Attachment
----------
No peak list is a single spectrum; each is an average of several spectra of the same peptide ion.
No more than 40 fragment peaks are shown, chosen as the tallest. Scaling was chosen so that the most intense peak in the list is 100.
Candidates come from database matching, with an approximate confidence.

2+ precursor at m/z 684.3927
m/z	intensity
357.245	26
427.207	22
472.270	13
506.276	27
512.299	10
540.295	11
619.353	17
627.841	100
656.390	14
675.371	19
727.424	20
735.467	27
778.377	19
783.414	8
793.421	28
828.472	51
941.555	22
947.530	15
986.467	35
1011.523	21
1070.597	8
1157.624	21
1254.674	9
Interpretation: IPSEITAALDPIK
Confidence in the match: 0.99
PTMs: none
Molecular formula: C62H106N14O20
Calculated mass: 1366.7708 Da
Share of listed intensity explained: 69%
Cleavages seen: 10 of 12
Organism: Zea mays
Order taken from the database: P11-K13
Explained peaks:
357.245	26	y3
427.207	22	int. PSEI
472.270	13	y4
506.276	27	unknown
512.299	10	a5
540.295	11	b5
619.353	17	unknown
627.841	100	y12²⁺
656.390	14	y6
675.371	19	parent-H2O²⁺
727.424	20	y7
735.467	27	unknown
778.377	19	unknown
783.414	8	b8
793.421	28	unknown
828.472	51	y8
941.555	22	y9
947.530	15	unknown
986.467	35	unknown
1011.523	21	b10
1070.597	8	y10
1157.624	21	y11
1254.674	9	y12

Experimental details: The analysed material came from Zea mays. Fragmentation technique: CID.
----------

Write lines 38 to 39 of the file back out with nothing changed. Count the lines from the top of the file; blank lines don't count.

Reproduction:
Explained peaks:
357.245	26	y3